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Expanding civilization within the desert has always been a precarious proposition. So it is with the new solar power projects taking place in the Antelope Valley. The issue this time is determining how to deal with the natural environment which can provide numerous obstacles to progress.

There has been considerable uproar lately regarding the constant dust storms that besiege the northern-most portion of the Mojave Desert where a number of high-tech green energy projects are being built. Dust and solar plates do not mix because build-up on the glass panels will diminish energy output. This becomes a problem because solar panels are now mandatory in Lancaster in newly constructed homes.

Last week, an agreement was reached between solar power developers here and in Kern County regarding sand storms (or “haboobs”) and their affect on delicate machinery.

The agreement includes efforts by developers to put in preventative measures that will keep solar panels operating efficiently even in dust storms and inclement weather. Last spring, Los Angeles County halted work on the nearly-complete Antelope Valley Solar Ranch One project because of violent dust storms and, according to some residents, the possible spread of Valley Fever, an malady often caused by blowing microscopic fragments of rodent and bird feces. This dust can be kicked up during the building of solar facilities or any construction.

During a recent meeting of the Rosamond Municipal Advisory Council, representatives from the Kern County planning department and from the Kern County Board of Supervisors admitted to residents that they have experienced the same difficulties with their solar projects and told attendees that, essentially, they’d have to be resigned to the elements.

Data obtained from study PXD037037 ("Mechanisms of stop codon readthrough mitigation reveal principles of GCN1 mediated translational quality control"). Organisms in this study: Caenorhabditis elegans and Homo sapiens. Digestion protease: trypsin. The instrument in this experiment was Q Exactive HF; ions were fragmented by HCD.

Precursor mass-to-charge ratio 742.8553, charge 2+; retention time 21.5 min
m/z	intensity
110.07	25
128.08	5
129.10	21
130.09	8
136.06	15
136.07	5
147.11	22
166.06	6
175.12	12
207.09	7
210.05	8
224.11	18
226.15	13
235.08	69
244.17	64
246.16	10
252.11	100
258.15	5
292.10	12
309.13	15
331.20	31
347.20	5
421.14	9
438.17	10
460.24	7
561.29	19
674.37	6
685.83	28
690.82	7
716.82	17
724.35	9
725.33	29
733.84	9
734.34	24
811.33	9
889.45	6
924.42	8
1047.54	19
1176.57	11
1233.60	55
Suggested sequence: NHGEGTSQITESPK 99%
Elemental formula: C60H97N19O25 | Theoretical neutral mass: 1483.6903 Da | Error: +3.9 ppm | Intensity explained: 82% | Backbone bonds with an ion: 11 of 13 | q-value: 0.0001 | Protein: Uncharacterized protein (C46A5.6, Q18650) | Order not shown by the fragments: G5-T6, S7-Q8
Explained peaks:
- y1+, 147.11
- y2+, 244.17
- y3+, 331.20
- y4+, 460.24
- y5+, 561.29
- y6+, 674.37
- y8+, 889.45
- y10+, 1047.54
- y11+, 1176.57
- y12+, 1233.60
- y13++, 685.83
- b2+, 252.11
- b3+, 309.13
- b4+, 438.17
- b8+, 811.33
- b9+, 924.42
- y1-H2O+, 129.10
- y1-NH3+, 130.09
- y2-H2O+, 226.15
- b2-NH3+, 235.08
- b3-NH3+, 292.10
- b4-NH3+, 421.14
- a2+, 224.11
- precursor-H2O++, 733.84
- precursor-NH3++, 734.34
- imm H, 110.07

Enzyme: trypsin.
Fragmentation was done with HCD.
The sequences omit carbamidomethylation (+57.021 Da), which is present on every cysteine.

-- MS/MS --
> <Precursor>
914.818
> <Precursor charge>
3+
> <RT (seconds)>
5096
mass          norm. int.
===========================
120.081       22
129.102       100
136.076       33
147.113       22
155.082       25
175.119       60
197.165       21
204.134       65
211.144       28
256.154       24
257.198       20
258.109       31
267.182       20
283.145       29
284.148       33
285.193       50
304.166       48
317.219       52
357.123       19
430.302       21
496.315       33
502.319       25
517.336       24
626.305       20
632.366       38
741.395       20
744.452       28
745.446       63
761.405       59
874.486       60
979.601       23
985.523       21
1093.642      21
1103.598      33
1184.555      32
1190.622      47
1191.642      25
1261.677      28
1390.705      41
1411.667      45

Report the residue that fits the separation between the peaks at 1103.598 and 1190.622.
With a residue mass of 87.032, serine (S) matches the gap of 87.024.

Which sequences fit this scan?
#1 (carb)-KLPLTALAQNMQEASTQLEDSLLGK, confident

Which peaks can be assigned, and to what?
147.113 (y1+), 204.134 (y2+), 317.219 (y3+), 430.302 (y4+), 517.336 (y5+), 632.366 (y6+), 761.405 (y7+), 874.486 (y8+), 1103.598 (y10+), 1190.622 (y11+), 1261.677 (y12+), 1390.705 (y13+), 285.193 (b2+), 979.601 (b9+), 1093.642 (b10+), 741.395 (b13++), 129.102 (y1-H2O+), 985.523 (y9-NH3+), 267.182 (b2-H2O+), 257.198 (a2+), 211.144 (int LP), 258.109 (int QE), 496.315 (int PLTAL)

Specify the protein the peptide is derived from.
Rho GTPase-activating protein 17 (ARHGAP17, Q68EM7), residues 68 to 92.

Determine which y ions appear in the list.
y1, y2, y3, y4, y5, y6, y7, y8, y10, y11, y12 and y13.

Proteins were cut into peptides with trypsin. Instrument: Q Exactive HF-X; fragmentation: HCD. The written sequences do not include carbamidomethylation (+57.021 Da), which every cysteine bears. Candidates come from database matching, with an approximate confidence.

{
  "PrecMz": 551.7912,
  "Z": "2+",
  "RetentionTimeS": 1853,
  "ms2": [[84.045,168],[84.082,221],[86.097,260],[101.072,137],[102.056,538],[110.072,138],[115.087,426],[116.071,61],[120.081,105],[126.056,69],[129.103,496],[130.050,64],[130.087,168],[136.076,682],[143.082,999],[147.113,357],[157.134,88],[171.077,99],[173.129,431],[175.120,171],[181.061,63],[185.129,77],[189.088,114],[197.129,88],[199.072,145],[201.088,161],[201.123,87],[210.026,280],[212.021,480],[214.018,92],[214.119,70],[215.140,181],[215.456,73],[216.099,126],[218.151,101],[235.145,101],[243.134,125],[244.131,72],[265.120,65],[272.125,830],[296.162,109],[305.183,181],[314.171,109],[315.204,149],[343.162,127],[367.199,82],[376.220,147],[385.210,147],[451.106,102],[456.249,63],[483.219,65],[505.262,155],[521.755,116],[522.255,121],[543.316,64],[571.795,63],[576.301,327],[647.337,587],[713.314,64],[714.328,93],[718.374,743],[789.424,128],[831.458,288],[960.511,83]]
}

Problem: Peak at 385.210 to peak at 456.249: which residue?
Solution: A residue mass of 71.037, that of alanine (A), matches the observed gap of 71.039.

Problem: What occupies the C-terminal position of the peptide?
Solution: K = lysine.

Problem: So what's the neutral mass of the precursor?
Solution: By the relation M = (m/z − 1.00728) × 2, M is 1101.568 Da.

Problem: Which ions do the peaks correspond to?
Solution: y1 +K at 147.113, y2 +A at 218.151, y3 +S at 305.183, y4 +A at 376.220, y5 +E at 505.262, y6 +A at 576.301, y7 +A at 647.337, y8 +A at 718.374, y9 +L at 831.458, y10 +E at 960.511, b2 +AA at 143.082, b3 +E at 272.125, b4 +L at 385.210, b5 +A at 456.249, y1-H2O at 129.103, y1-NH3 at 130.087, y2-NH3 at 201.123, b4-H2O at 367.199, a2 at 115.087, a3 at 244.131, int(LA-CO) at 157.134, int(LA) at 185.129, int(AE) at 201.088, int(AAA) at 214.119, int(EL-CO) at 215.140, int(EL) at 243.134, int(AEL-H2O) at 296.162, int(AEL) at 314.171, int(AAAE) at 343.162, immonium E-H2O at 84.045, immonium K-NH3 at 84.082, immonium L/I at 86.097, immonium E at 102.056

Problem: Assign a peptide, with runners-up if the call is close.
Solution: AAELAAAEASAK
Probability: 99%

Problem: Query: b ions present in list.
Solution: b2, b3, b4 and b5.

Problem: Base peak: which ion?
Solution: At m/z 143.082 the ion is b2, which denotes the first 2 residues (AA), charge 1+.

“The sites where solar is being built are all different, the dust issues are different and the solutions are different,” said Kern County Supervisor Zack Scrivner. “But the dust caused by the severe wind event we had over the Memorial Day weekend was not because of the solar. This is the desert. When you have 70-mph winds, you are going to have dust.”

And not just dust. Earlier this week, a violent hail storm swept through Lancaster along Highway 14. With golf-ball-sized hail pelting solar installations, there is the possibility of regular damage to these multimillion-dollar installations which local officials tout as the energy source of the future.

The health concern about Valley Fever was further explained by recent figures released by the Centers for Disease Control which show an increased incidence of the potentially lethal, desert-specific, fungal respiratory disease in the Central Valley, just north of the Antelope Valley. Despite these concerns, it would appear solar power in the Antelope Valley will play a vital role in region’s economic future.

Lancaster Mayor R. Rex Parris set three years ago a “net zero” power goal for his city: that is, to harness energy from the sun and become 100 percent power-independent. So far Lancaster is halfway there, producing the most solar power per resident in the state. All future home construction in Lancaster will include solar panels, as will the new businesses being built locally (i.e., Kaiser Permanente’s expansion in Lancaster, as well as the new City of Hope facility).

“We would be the deepest well if you were to imagine that was oil,” Parris explained to CBS News recently, referring to the town’s abundance of sun. The high desert reportedly has a minimum of 300 days of sunny weather annually. “And what is oil but power? And what is solar but power?” asked Parris who said residents have quickly realized the benefits of solar power which is much more energy efficient than coal-fired plants, helps reduce carbon emissions into the atmosphere and could result in drastic reductions in power bills. “We intend to figure out a way to use it (sunlight) more efficiently than anywhere else in the world,” Parris said.

“We will be net zero (in use of coal-powered energy) within the next three years,” Parris continued. “The goal is eventually this city becomes independent of the grid.” The new law in Lancaster requiring solar panel installation in every single family home built will be implemented next year.

Although Lancaster leases the solar installations, Lancaster Deputy City Manager Jason Caudle said the cost (of energy) is minimal compared to the benefits. “We pay 10 cents per kilowatt hour,” Caudle said. “We were getting charged by the utility companies about 18 cents per kilowatt hour. So we save the difference.” Caudle has overseen the installation of more than 6,000 panels on city buildings.